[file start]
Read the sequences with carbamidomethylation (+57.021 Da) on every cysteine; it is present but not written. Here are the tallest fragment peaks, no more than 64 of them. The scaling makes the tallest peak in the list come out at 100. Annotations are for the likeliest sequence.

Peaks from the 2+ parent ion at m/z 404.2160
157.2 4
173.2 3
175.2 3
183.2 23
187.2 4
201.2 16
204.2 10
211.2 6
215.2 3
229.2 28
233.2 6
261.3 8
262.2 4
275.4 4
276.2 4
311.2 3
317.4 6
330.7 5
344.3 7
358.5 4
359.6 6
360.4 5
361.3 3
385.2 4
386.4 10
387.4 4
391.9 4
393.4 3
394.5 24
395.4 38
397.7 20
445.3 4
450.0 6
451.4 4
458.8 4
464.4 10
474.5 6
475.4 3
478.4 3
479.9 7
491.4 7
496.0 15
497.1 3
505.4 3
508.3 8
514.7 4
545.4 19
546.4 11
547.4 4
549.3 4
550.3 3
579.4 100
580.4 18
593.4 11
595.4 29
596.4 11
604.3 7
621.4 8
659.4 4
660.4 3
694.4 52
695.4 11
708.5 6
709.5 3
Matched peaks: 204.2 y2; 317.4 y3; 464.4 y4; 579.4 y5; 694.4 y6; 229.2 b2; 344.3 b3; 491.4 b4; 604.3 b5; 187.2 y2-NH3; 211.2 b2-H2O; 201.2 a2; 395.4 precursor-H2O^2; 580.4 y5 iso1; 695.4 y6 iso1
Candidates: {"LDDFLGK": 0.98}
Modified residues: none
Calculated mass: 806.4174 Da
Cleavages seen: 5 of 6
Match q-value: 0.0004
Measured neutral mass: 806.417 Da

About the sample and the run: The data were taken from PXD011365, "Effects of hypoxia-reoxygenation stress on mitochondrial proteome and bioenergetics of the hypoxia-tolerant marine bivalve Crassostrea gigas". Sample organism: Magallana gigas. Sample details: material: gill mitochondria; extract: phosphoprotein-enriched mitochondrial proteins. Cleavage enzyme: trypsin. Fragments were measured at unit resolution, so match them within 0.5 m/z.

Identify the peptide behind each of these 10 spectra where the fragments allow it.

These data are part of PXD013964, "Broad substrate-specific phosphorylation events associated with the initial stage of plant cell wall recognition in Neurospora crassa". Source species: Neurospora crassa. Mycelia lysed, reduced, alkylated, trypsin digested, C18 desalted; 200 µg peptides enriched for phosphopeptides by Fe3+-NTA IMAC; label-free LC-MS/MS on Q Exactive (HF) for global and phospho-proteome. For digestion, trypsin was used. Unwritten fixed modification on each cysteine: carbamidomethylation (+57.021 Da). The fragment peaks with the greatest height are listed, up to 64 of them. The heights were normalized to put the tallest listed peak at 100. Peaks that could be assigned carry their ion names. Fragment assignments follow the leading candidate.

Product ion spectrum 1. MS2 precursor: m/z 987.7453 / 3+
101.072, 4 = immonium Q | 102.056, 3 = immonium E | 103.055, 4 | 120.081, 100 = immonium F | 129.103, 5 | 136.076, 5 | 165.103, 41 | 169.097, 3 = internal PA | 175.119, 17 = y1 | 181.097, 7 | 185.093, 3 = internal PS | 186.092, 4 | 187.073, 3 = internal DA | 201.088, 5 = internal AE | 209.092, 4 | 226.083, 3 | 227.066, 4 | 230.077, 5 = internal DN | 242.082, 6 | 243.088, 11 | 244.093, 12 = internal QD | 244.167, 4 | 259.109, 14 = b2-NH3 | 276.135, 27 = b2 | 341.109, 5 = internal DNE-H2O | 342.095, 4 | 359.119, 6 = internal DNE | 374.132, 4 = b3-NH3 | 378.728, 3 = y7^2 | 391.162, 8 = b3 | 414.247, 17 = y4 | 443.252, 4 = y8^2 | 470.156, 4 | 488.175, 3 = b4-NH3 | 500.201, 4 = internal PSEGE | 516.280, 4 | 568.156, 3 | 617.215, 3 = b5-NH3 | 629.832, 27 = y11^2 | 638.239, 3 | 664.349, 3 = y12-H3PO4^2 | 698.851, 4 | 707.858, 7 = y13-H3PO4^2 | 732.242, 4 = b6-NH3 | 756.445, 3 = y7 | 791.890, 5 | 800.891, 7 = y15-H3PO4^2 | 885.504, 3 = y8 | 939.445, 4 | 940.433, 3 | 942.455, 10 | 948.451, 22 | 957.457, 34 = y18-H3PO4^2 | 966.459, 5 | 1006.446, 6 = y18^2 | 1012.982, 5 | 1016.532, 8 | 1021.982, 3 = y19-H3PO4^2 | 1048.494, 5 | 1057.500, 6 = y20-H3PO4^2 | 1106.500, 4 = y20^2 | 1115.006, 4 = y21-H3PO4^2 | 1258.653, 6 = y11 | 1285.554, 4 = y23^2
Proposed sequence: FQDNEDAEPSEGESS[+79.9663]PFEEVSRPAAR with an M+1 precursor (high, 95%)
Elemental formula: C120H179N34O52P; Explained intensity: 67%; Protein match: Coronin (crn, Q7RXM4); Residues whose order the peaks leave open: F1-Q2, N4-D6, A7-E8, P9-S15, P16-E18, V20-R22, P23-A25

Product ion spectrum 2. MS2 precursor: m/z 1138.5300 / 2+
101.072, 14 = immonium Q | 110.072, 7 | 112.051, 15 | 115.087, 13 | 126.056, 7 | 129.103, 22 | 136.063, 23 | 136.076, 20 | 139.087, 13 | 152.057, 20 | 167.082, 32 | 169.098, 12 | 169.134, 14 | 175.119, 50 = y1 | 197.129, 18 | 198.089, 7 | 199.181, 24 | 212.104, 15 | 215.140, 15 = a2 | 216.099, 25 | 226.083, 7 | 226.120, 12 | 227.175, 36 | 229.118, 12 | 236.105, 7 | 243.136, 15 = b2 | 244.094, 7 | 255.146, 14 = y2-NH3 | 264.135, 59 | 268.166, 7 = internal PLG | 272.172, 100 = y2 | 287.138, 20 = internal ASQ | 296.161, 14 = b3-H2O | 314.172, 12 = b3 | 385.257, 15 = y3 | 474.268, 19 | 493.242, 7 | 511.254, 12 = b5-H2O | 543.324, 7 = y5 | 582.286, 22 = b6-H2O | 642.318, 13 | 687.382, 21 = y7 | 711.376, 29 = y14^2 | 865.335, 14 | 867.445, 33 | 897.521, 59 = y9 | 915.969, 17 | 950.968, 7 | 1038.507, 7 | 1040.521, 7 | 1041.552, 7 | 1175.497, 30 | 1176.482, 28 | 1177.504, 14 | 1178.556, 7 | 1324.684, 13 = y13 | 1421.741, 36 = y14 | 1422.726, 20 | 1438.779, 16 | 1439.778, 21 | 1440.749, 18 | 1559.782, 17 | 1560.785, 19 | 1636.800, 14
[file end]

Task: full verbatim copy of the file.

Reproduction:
Read the sequences with carbamidomethylation (+57.021 Da) on every cysteine; it is present but not written. Here are the tallest fragment peaks, no more than 64 of them. The scaling makes the tallest peak in the list come out at 100. Annotations are for the likeliest sequence.

Peaks from the 2+ parent ion at m/z 404.2160
157.2 4
173.2 3
175.2 3
183.2 23
187.2 4
201.2 16
204.2 10
211.2 6
215.2 3
229.2 28
233.2 6
261.3 8
262.2 4
275.4 4
276.2 4
311.2 3
317.4 6
330.7 5
344.3 7
358.5 4
359.6 6
360.4 5
361.3 3
385.2 4
386.4 10
387.4 4
391.9 4
393.4 3
394.5 24
395.4 38
397.7 20
445.3 4
450.0 6
451.4 4
458.8 4
464.4 10
474.5 6
475.4 3
478.4 3
479.9 7
491.4 7
496.0 15
497.1 3
505.4 3
508.3 8
514.7 4
545.4 19
546.4 11
547.4 4
549.3 4
550.3 3
579.4 100
580.4 18
593.4 11
595.4 29
596.4 11
604.3 7
621.4 8
659.4 4
660.4 3
694.4 52
695.4 11
708.5 6
709.5 3
Matched peaks: 204.2 y2; 317.4 y3; 464.4 y4; 579.4 y5; 694.4 y6; 229.2 b2; 344.3 b3; 491.4 b4; 604.3 b5; 187.2 y2-NH3; 211.2 b2-H2O; 201.2 a2; 395.4 precursor-H2O^2; 580.4 y5 iso1; 695.4 y6 iso1
Candidates: {"LDDFLGK": 0.98}
Modified residues: none
Calculated mass: 806.4174 Da
Cleavages seen: 5 of 6
Match q-value: 0.0004
Measured neutral mass: 806.417 Da

About the sample and the run: The data were taken from PXD011365, "Effects of hypoxia-reoxygenation stress on mitochondrial proteome and bioenergetics of the hypoxia-tolerant marine bivalve Crassostrea gigas". Sample organism: Magallana gigas. Sample details: material: gill mitochondria; extract: phosphoprotein-enriched mitochondrial proteins. Cleavage enzyme: trypsin. Fragments were measured at unit resolution, so match them within 0.5 m/z.

Identify the peptide behind each of these 10 spectra where the fragments allow it.

These data are part of PXD013964, "Broad substrate-specific phosphorylation events associated with the initial stage of plant cell wall recognition in Neurospora crassa". Source species: Neurospora crassa. Mycelia lysed, reduced, alkylated, trypsin digested, C18 desalted; 200 µg peptides enriched for phosphopeptides by Fe3+-NTA IMAC; label-free LC-MS/MS on Q Exactive (HF) for global and phospho-proteome. For digestion, trypsin was used. Unwritten fixed modification on each cysteine: carbamidomethylation (+57.021 Da). The fragment peaks with the greatest height are listed, up to 64 of them. The heights were normalized to put the tallest listed peak at 100. Peaks that could be assigned carry their ion names. Fragment assignments follow the leading candidate.

Product ion spectrum 1. MS2 precursor: m/z 987.7453 / 3+
101.072, 4 = immonium Q | 102.056, 3 = immonium E | 103.055, 4 | 120.081, 100 = immonium F | 129.103, 5 | 136.076, 5 | 165.103, 41 | 169.097, 3 = internal PA | 175.119, 17 = y1 | 181.097, 7 | 185.093, 3 = internal PS | 186.092, 4 | 187.073, 3 = internal DA | 201.088, 5 = internal AE | 209.092, 4 | 226.083, 3 | 227.066, 4 | 230.077, 5 = internal DN | 242.082, 6 | 243.088, 11 | 244.093, 12 = internal QD | 244.167, 4 | 259.109, 14 = b2-NH3 | 276.135, 27 = b2 | 341.109, 5 = internal DNE-H2O | 342.095, 4 | 359.119, 6 = internal DNE | 374.132, 4 = b3-NH3 | 378.728, 3 = y7^2 | 391.162, 8 = b3 | 414.247, 17 = y4 | 443.252, 4 = y8^2 | 470.156, 4 | 488.175, 3 = b4-NH3 | 500.201, 4 = internal PSEGE | 516.280, 4 | 568.156, 3 | 617.215, 3 = b5-NH3 | 629.832, 27 = y11^2 | 638.239, 3 | 664.349, 3 = y12-H3PO4^2 | 698.851, 4 | 707.858, 7 = y13-H3PO4^2 | 732.242, 4 = b6-NH3 | 756.445, 3 = y7 | 791.890, 5 | 800.891, 7 = y15-H3PO4^2 | 885.504, 3 = y8 | 939.445, 4 | 940.433, 3 | 942.455, 10 | 948.451, 22 | 957.457, 34 = y18-H3PO4^2 | 966.459, 5 | 1006.446, 6 = y18^2 | 1012.982, 5 | 1016.532, 8 | 1021.982, 3 = y19-H3PO4^2 | 1048.494, 5 | 1057.500, 6 = y20-H3PO4^2 | 1106.500, 4 = y20^2 | 1115.006, 4 = y21-H3PO4^2 | 1258.653, 6 = y11 | 1285.554, 4 = y23^2
Proposed sequence: FQDNEDAEPSEGESS[+79.9663]PFEEVSRPAAR with an M+1 precursor (high, 95%)
Elemental formula: C120H179N34O52P; Explained intensity: 67%; Protein match: Coronin (crn, Q7RXM4); Residues whose order the peaks leave open: F1-Q2, N4-D6, A7-E8, P9-S15, P16-E18, V20-R22, P23-A25

Product ion spectrum 2. MS2 precursor: m/z 1138.5300 / 2+
101.072, 14 = immonium Q | 110.072, 7 | 112.051, 15 | 115.087, 13 | 126.056, 7 | 129.103, 22 | 136.063, 23 | 136.076, 20 | 139.087, 13 | 152.057, 20 | 167.082, 32 | 169.098, 12 | 169.134, 14 | 175.119, 50 = y1 | 197.129, 18 | 198.089, 7 | 199.181, 24 | 212.104, 15 | 215.140, 15 = a2 | 216.099, 25 | 226.083, 7 | 226.120, 12 | 227.175, 36 | 229.118, 12 | 236.105, 7 | 243.136, 15 = b2 | 244.094, 7 | 255.146, 14 = y2-NH3 | 264.135, 59 | 268.166, 7 = internal PLG | 272.172, 100 = y2 | 287.138, 20 = internal ASQ | 296.161, 14 = b3-H2O | 314.172, 12 = b3 | 385.257, 15 = y3 | 474.268, 19 | 493.242, 7 | 511.254, 12 = b5-H2O | 543.324, 7 = y5 | 582.286, 22 = b6-H2O | 642.318, 13 | 687.382, 21 = y7 | 711.376, 29 = y14^2 | 865.335, 14 | 867.445, 33 | 897.521, 59 = y9 | 915.969, 17 | 950.968, 7 | 1038.507, 7 | 1040.521, 7 | 1041.552, 7 | 1175.497, 30 | 1176.482, 28 | 1177.504, 14 | 1178.556, 7 | 1324.684, 13 = y13 | 1421.741, 36 = y14 | 1422.726, 20 | 1438.779, 16 | 1439.778, 21 | 1440.749, 18 | 1559.782, 17 | 1560.785, 19 | 1636.800, 14